just to get the current value of a dusk/dawn sensor made the amount of free RAM disappear very quickly, so I decided to use another approach I already used some years ago. It hasn’t been used for some time, but it was still available and ready to use. Now all I have to send to my Domotica system is a

GET DUSKDAWN1.DAYLIGHT

and a Indy IdCmdTCPServer takes care of supplying the response. This saves a lot of RAM! Free RAM went up to 900 bytes again, where the XMLRPC method made RAM drop below 200 bytes. And an additional bonus: no need for XML parsing of the response 😉

 

The picture below shows the hardware that’s making it all possible: a JeeNode, an EtherCard and a modified Utility Plug. The cable at the bottom goes to the doorbell, the yellow cable on the right goes to an Ethernet switch and the top right cable is the power supply.

 

And below the sketch that’s currently running on the JeeNode:

 

//
// Doorbell
//
#include <EtherCard.h>
#include <Ports.h>
#include <RF12.h> // needed to avoid a linker error :(
// ethernet interface mac address, must be unique on the LAN
//char website[] PROGMEM = "virtualxp.hekkers.lan";
char website[] PROGMEM = "domoticaserver.hekkers.lan";
static byte mymac[] = { 0x74,0x69,0x69,0x2D,0x30,0x31 };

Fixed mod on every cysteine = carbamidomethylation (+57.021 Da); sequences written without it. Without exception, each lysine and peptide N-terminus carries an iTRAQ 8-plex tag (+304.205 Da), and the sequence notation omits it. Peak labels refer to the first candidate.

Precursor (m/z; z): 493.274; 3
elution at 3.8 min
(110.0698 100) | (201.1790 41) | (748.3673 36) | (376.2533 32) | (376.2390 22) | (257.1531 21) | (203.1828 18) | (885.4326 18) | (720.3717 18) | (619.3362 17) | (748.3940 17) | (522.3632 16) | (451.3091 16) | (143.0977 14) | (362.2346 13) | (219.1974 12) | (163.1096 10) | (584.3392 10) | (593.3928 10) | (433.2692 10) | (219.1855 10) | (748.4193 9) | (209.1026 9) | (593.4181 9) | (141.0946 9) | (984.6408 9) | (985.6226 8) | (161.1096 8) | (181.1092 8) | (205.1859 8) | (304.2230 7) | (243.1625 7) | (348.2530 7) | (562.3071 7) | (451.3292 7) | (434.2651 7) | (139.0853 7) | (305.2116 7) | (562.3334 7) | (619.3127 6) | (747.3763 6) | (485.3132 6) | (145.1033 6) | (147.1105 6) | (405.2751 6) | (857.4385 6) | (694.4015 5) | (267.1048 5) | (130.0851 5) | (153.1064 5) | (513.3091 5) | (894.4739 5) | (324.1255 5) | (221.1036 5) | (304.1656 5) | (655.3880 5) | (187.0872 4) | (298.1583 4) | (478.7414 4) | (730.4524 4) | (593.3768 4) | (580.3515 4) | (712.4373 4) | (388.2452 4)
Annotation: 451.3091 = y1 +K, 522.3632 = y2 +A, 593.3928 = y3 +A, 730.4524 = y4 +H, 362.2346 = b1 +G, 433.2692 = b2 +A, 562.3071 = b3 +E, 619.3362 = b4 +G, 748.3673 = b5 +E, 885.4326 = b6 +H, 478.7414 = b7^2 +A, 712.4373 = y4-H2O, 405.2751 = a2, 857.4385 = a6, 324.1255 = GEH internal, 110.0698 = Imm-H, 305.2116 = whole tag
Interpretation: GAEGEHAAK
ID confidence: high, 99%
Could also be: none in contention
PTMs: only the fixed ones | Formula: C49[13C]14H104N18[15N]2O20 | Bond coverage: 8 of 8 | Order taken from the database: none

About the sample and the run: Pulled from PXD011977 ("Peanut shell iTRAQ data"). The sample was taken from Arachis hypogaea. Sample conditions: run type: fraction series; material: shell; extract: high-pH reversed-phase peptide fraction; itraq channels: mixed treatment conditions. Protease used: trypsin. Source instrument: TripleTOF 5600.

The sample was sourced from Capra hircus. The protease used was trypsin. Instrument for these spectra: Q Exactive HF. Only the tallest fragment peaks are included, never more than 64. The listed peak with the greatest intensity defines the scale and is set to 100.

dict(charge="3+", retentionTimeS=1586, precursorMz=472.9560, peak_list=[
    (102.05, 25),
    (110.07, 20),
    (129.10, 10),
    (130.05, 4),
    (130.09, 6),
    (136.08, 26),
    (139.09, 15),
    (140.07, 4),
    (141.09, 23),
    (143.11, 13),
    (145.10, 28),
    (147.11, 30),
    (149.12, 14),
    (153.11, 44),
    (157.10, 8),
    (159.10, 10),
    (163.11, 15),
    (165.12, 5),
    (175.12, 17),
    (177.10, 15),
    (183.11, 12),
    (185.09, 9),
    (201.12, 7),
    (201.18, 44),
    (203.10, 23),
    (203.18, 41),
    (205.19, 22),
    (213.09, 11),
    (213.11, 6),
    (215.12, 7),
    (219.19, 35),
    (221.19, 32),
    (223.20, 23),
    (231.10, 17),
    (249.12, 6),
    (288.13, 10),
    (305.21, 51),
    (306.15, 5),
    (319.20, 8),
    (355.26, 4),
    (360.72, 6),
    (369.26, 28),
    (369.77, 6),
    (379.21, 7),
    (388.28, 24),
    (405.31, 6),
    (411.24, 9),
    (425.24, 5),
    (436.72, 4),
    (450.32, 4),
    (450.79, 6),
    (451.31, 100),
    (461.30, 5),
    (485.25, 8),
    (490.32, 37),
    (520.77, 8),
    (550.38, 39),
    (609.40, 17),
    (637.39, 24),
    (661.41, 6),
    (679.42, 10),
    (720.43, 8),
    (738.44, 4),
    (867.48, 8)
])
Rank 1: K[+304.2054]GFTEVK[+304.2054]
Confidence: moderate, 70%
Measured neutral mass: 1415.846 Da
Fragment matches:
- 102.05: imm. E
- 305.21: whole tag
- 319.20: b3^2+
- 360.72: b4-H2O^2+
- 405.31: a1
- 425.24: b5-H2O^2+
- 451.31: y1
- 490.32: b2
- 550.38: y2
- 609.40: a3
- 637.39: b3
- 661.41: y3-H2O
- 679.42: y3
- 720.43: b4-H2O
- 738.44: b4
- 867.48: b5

static byte myip[] = { 192,168,10,75 };
static byte gwip[] = {192,168,10,60 };
static byte dnsip[] = {192,168,10,10 };
static byte hisip[] = {192,168,10,40 };
Stash stash;
MilliTimer DuskDawn;
MilliTimer HeartBeat;
byte Ethernet::buffer[600];
byte HP3=0;
byte VP3=0;
byte night = 0;
byte vnight = 0;
#define DDINTERVAL 60000  // 10 minutes = 600 seconds
#define HBINTERVAL 9000   // 1.5 minutes = 90 seconds
//
// LED & button related stuff
//
Port BlueLed (1);
Port Button (3);
Port WhiteLed (4);
int freeRam () {
extern int __heap_start, *__brkval;
int v;
return (int) &v - (__brkval == 0 ? (int) &__heap_start : (int) __brkval);
}
void(* resetFunc) (void) = 0; //declare reset function @ address 0
void setup () {
Serial.begin(57600);
Serial.println("[Doorbell_01]");
Serial.println(freeRam());
if (ether.begin(sizeof Ethernet::buffer, mymac) == 0)
Serial.println("Failed to access Ethernet controller");
if (!ether.staticSetup(myip, gwip, dnsip))
Serial.print("IP address setup failed");
ether.printIp("IP:  ", ether.myip);
ether.printIp("GW:  ", ether.gwip);
ether.printIp("DNS: ", ether.dnsip);
if (!ether.dnsLookup(website))
Serial.print("DNS failed");
ether.printIp("SRV: ", ether.hisip);
ether.hisport = 8000;
// port 3 = doorbell button
Button.mode(INPUT);
Button.digiWrite(HIGH);   // pull-up DIO
// BlueLed = push LED
BlueLed.mode(OUTPUT);
BlueLed.digiWrite(0);
// WhiteLed = night LED
WhiteLed.mode(OUTPUT);
WhiteLed.digiWrite(0);
DuskDawn.set(1);
}
static void send_callback (byte status, word off, word len) {
Serial.println("<P<rn");
Ethernet::buffer[off+600] = 0;
Serial.print((const char*) Ethernet::buffer + off);
Serial.println("...");
}
static void poll_callback (byte status, word off, word len) {
const char* res = (const char*) Ethernet::buffer + off;
Serial.println("<G<rn");
Ethernet::buffer[off+600] = 0;
Serial.println(res);
if((res[0]=='R')&&((res[1]=='='))) {
night = (res[2]=='1')?0:1;
Serial.print("n=");
Serial.println(night, DEC);
}
if(res[0]=='E') {
resetFunc();
}
Serial.println("...");
if (night!=vnight)
{
WhiteLed.digiWrite(night);
vnight = night;
}
}
void PollDuskDawn(){
//return;